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4000 essays

Dear Reader,

As of yesterday I have published 4000 essays at the End Time. My goal has been to share thoughts on the three general topics of prophecy, discernment, and encouragement. Of late I added Poetry and Visual Exegesis. I’ve published daily (with only 3 exceptions) since January 2009. It’s a privilege to study God’s word and then write about it. It’s even more of a privilege to have a sister in the faith click on the links to credible ministries that I offer, and become edified as a result.

This is one of my goals – to point to solid ministries led by men so sisters can find good commentaries, sermons, and other material.

Another goal I’ve had is to provide explanations about prophecy that aren’t wacky. It’s discouraging when I google prophecy ministries and the search results yield such a plethora of date setting, conspiracy theorist, downright insane websites. Prophecy is important, edifying, and interpretable. I hoped to add to the internet archive of reasonable and thoughtful essays exploring this most delightful and thrilling topic, in a way that honors God and teaches the sisters.

Another goal has been to present discerning essays exploring troubling teachings and the teachers that bring them, without snark or mocking. I hope I’ve succeeded in this, but sometimes I know I haven’t. Please forgive me.

I also seek to encourage. Just speaking of Jesus and His wonderful attributes is a privilege and doing so lifts me up. I hope it does you as well.

4000 essays is quite an accomplishment, and I thank the Holy Spirit for giving me the mental capacity, the physical energy, and the spiritual insight to persevere in this ministry. I’ve enjoyed it, and I plan to continue, Lord willing. Thank you for reading The End Time. Tune in tomorrow for another essay, #4,002, as we persevere and do not become weary in doing good.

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Man in a Hurry, Sunday slowdown

There remains a sabbath rest for the people of God” (Hebrews 4:9).

My favorite Andy Griffith episode is called Man in a Hurry. It’s from Season 3, episode 16. A businessman from the city is traveling through and his car breaks down at the edge of Mayberry. It’s a Sunday, though, and nothing is stirring, even a mouse. Not until church lets out, and even then, the hard-working citizens of Mayberry are committed to and enjoy their Sabbath rest. The man’s frustration with the towns’ seeming unwillingness to help him fix his car grows until he eventually succumbs to the slow-down sweetness of friendship, rest, and communion.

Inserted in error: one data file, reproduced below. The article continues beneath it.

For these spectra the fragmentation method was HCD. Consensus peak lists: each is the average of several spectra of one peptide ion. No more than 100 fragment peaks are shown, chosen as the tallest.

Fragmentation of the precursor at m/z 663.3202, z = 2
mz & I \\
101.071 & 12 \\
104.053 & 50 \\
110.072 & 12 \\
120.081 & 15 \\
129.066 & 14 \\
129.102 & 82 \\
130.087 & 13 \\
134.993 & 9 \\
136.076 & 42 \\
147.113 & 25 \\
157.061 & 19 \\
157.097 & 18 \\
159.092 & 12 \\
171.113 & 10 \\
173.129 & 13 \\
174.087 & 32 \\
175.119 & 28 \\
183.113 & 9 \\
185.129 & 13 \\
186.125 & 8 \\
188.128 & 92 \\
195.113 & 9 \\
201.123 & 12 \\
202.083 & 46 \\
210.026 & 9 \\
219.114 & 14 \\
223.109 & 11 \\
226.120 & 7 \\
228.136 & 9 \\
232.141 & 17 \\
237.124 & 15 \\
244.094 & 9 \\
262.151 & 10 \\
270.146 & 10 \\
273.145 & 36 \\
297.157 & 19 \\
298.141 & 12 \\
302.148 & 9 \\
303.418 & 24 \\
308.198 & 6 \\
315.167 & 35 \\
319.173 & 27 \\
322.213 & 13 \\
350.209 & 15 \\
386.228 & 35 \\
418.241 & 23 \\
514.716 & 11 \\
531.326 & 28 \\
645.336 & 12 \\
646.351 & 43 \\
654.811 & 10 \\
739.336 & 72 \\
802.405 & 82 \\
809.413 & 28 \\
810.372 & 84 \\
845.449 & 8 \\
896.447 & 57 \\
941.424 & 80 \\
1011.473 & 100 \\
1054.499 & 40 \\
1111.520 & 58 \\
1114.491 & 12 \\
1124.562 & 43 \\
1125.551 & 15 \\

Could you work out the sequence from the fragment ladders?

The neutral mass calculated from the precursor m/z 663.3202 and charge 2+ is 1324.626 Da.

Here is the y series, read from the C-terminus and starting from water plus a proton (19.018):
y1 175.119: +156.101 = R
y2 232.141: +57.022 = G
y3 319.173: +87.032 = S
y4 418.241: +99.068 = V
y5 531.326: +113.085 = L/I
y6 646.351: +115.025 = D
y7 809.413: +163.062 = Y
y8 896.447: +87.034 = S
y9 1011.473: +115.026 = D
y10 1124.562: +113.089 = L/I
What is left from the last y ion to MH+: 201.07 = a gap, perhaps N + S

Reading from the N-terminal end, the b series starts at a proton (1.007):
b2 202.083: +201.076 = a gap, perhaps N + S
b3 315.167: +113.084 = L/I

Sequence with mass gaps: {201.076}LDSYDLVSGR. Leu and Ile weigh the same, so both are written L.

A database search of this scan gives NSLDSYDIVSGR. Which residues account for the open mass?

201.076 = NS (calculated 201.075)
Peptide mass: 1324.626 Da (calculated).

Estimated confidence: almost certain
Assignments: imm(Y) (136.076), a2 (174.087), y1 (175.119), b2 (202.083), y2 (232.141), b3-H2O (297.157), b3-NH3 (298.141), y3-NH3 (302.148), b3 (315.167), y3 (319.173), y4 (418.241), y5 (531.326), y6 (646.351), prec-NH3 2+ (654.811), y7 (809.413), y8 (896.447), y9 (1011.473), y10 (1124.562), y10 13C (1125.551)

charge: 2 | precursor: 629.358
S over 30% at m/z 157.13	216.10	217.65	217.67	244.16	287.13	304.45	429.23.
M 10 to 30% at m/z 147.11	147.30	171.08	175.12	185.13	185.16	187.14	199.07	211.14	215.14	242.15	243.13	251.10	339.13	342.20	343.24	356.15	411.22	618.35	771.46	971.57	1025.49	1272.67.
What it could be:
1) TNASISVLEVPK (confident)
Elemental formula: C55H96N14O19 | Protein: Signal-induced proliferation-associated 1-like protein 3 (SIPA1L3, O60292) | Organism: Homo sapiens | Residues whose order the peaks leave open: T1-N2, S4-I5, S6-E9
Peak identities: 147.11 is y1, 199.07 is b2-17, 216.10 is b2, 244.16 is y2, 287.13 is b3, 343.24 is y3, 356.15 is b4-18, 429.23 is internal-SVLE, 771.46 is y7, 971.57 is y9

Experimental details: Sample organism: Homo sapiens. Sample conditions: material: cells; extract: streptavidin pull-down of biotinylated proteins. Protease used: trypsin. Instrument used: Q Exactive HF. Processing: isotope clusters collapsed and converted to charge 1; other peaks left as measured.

When people reflect on the old TV show they usually mention their most enjoyable scenes are when one or more characters are sitting on the front porch, not doin’ anything much. In the scene below, it’s Sunday, it’s after church and Sunday dinner, Andy and Barney simply sit, listen to the crickets, or softly sing hymns.

Here is Sinclair Ferguson on “Sabbath Rest“. What IS Sabbath rest, anyway?

In creation, man was made as God’s image—intended “naturally” as God’s child to reflect his Father. Since his Father worked creatively for six days and rested on the seventh, Adam, like a son, was to copy Him. Together, on the seventh day, they were to walk in the garden. That day was a time to listen to all the Father had to show and tell about the wonders of His creating work.
Thus the Sabbath Day was meant to be “Father’s Day” every week. It was “made” for Adam. It also had a hint of the future in it. The Father had finished His work, but Adam had not.

Ferguson continues explaining the Sabbath rest and then turns to what the Sabbath should mean to us Christians now that Jesus has come. It’s a good read.

Saturdays are a pile-up day. I picture Saturdays for most people as a day when the litter along the side of the road has blown up against a fence. All the chores, tasks, things you’d planned to do have blown up against Saturday and it’s a busy day attending to them all. Children’s birthday parties, sports games, visiting Mom and Dad, grocery shopping, laundry, school projects….the list is endless. With all the hurry-hurry on Saturdays, it’s sometimes hard to stop that momentum on Sunday.

But we’re supposed to.

But one may ask: “How does this impact my Sundays as a Christian?” This view of the Sabbath should help us regulate our weeks. Sunday is “Father’s Day,” and we have an appointment to meet Him. The child who asks “How short can the meeting be?” has a dysfunctional relationship problem—not an intellectual, theological problem—something is amiss in his fellowship with God.